Thursday, 28 January 2010

I've been watching

Delta and the Bannermen - "I've never seen..." episode one of Delta. Ken Dodd's performance was one I had never encountered before, although one hears tales. Even given that... he comes across as 'Wacky Tollman' rather than as any distinctive personality (the behind the scenes interviews were more revealing about the character, and that Ken Dodd come across as 'always on' for the camera). This just kicks off the main problem with this story, in that it is a series of vignettes rather than any serious attempt at a developed tale. There are various amusing moments, but the whole seems unconnected and messy, just a few too many plot holes. And the incidental music was too heavy handed, a problem many McCoy stories suffered from.

The other music, tied in to the time period, was nice. At this point I'd like to thank the person who did the production subtitles, they were very useful and gave goo dinsight into how much thought the prodcution team put into the atmosphere of the setting. The Chimerian girl wasn't an easy ask, I'm happy with what they did there. Thinking back over it, I'd say the production did a better job than the story did.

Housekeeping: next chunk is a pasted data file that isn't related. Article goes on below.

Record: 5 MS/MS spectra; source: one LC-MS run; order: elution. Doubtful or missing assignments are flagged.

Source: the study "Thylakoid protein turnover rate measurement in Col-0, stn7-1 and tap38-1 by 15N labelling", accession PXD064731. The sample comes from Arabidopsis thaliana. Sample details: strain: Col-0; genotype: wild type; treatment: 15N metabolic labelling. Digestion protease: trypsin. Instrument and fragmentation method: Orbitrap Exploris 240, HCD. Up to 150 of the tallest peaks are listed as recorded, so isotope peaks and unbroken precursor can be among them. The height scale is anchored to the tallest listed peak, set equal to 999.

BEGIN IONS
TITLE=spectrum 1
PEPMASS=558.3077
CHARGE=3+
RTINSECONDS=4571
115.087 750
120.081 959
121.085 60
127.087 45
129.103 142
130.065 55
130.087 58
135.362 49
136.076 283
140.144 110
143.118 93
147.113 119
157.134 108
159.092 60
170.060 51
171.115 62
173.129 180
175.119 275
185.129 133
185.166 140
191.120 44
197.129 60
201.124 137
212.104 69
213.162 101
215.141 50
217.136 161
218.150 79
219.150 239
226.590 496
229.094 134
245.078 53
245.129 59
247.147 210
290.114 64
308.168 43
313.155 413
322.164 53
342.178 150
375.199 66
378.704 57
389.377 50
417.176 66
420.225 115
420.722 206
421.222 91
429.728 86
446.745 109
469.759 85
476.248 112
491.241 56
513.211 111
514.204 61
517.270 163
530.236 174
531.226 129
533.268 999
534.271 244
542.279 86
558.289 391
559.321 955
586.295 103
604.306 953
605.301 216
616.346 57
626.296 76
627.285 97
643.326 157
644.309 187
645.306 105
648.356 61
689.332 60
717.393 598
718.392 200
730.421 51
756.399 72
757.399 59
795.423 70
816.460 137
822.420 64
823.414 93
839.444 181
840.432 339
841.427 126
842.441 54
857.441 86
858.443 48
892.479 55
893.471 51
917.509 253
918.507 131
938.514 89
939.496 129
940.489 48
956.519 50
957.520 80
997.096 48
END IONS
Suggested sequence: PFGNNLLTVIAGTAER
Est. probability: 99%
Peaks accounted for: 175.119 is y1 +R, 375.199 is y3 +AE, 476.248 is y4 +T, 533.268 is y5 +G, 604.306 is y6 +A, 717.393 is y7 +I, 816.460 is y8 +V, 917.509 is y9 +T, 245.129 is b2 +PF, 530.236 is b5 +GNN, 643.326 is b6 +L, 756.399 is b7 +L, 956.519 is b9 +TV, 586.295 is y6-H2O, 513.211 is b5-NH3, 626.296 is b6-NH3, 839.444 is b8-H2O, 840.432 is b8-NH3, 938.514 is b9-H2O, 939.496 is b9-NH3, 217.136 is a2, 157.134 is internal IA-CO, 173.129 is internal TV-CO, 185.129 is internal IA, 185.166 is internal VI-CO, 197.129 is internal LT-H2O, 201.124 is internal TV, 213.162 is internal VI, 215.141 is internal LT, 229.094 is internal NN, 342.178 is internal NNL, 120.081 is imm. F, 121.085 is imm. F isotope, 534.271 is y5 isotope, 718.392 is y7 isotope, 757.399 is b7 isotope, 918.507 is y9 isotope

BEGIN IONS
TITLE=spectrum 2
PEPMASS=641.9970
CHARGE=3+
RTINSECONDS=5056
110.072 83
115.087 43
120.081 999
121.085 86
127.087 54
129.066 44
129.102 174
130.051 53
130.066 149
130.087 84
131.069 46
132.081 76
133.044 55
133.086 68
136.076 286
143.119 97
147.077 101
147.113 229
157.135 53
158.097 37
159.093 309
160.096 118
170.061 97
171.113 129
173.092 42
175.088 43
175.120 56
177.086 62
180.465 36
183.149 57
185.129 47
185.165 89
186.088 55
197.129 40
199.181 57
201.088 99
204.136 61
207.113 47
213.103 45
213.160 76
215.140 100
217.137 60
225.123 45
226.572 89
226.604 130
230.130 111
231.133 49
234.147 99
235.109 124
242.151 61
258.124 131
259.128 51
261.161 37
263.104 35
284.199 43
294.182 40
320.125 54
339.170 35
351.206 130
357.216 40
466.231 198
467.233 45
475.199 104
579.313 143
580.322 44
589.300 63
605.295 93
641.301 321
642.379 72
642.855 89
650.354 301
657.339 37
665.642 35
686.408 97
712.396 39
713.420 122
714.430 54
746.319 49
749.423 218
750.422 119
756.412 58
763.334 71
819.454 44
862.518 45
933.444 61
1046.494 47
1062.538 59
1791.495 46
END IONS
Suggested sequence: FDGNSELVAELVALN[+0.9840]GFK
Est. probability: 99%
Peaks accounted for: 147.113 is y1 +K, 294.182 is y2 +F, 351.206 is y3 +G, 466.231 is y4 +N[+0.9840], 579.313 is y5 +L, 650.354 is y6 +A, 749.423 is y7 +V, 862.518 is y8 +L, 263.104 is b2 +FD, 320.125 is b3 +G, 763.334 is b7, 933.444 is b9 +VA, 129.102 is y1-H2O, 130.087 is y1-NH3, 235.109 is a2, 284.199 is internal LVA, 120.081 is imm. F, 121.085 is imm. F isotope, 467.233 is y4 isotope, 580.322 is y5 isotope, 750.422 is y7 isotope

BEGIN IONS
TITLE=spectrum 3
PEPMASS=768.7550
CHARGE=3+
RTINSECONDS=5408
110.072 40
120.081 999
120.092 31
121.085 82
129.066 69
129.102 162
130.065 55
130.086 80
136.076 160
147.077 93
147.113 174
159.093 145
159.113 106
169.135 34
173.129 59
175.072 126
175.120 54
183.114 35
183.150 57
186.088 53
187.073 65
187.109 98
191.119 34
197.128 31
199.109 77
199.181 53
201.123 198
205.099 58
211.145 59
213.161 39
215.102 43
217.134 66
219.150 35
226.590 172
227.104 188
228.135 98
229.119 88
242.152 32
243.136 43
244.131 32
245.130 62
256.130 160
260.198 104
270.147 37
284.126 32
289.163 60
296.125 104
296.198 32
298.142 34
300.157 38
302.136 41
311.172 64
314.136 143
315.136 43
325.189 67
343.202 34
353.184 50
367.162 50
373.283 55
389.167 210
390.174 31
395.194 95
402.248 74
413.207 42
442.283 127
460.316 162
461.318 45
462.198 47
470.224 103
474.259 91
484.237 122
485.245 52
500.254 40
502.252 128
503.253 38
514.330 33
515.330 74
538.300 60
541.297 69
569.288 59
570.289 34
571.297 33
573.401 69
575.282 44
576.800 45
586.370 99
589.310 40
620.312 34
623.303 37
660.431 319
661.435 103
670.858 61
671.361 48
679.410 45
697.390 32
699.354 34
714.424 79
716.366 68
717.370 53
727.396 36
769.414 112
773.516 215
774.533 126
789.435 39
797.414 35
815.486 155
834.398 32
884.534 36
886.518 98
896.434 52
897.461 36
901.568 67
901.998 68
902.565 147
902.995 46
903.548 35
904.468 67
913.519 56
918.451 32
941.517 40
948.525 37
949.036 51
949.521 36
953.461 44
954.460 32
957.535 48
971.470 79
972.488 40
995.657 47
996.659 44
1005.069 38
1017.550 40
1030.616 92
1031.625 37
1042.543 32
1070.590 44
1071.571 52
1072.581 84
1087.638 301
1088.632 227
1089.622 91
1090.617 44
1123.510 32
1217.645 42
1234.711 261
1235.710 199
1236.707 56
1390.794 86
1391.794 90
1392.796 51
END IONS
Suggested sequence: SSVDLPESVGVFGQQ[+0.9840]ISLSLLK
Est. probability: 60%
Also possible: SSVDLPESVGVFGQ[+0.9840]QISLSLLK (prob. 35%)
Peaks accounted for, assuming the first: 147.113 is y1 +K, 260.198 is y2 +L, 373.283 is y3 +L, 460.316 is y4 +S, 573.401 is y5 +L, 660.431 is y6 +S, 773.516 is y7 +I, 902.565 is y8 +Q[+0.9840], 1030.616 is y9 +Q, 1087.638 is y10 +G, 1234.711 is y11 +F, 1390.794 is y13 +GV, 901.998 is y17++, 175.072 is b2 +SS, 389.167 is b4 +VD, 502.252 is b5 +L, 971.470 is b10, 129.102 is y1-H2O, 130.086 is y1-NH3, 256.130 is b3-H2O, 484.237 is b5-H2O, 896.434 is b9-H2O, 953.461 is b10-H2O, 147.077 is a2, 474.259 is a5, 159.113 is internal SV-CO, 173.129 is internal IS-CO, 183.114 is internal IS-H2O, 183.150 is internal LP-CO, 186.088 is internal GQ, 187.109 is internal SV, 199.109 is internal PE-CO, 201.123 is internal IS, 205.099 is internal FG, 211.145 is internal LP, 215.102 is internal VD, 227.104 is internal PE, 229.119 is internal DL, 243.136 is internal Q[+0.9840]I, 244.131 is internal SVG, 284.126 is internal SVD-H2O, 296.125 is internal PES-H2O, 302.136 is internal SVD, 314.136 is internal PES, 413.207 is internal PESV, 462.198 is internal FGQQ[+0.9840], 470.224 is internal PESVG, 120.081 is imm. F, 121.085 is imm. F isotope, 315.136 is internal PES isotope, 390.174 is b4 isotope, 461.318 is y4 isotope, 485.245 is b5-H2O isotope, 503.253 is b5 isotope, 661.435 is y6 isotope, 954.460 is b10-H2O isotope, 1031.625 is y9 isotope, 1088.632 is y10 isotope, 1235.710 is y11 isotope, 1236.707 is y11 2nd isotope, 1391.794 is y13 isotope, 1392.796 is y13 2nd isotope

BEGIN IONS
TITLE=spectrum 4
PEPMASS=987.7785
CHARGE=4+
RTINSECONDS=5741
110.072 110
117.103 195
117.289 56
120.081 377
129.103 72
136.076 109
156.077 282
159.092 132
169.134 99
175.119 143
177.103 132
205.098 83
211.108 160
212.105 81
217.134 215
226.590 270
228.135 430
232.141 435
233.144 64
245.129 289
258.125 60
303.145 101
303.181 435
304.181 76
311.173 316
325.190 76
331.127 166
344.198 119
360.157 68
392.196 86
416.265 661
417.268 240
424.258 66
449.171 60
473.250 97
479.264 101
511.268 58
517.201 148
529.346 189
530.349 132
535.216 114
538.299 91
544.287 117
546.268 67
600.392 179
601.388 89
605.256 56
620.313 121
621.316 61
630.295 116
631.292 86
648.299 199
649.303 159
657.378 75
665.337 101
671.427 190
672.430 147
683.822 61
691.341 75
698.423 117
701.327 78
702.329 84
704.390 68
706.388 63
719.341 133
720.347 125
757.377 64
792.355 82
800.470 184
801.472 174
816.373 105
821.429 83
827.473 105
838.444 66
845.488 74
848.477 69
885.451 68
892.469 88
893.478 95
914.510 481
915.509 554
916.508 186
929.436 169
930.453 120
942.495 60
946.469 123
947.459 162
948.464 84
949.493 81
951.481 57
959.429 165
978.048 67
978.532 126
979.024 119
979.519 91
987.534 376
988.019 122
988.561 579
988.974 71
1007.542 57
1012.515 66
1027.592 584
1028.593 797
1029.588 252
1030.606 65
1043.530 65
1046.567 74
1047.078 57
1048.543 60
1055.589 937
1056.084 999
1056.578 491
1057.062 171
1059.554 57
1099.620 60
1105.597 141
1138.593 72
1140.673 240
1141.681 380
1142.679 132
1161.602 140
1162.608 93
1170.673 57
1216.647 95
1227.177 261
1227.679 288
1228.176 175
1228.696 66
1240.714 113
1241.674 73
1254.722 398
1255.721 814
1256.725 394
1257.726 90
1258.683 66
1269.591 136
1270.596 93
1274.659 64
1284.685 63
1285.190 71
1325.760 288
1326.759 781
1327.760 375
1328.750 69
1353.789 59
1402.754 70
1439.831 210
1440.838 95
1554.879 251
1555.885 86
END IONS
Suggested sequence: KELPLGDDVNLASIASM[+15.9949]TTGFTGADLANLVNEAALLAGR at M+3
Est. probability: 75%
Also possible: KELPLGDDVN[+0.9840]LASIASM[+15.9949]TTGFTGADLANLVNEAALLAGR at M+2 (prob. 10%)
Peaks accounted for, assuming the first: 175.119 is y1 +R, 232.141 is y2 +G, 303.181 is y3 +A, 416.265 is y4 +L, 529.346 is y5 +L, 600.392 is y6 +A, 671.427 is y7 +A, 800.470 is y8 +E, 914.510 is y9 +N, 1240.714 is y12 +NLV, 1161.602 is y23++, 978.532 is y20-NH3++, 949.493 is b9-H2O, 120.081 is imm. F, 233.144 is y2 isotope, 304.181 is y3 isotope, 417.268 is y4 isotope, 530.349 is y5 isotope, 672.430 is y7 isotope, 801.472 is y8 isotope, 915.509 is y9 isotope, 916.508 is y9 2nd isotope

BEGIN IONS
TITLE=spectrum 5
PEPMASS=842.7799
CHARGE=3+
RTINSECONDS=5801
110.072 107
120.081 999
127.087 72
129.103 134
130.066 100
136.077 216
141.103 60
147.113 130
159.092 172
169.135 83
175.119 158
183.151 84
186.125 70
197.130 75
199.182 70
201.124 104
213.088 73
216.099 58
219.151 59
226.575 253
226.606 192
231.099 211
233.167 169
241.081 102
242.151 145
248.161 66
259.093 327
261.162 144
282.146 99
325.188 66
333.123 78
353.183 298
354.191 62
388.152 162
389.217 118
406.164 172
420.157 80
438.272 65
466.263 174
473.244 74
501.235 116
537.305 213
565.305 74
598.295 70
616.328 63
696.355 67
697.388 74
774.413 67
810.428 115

The Deadly Assassin - I hadn't remembered that the matrix sequence was over an episode long! A complete change of pace that shows that Doctor Who still has a few tricks up its sleeve. And given the set restrictions, I thought the first half of the story, in the Panopticon, also worked well. That does leave the final episode, in particular the fight with the Master, but I'd rather not dwell on that.

There have been criticisms over this 'stolid' aspect of the Time Lords, which isn't really that unexpected, even ignoring their previous appearances. They are supposed to be 'anti-Doctors', in that they don't intervene (as a general principle), but generally sit back and watch the affairs of the universe, only really getting involved when time travel is an issue, or other Time Lords are problems. It's either a stately affair with heads right up arses, or a country of couch potatoes watching events unfold on some screen (cf Vengence on Varos). Various later writiers have pepped them up, but this is a good story of two cats (the Doctor and the Master) amoung very sedate pidgeons.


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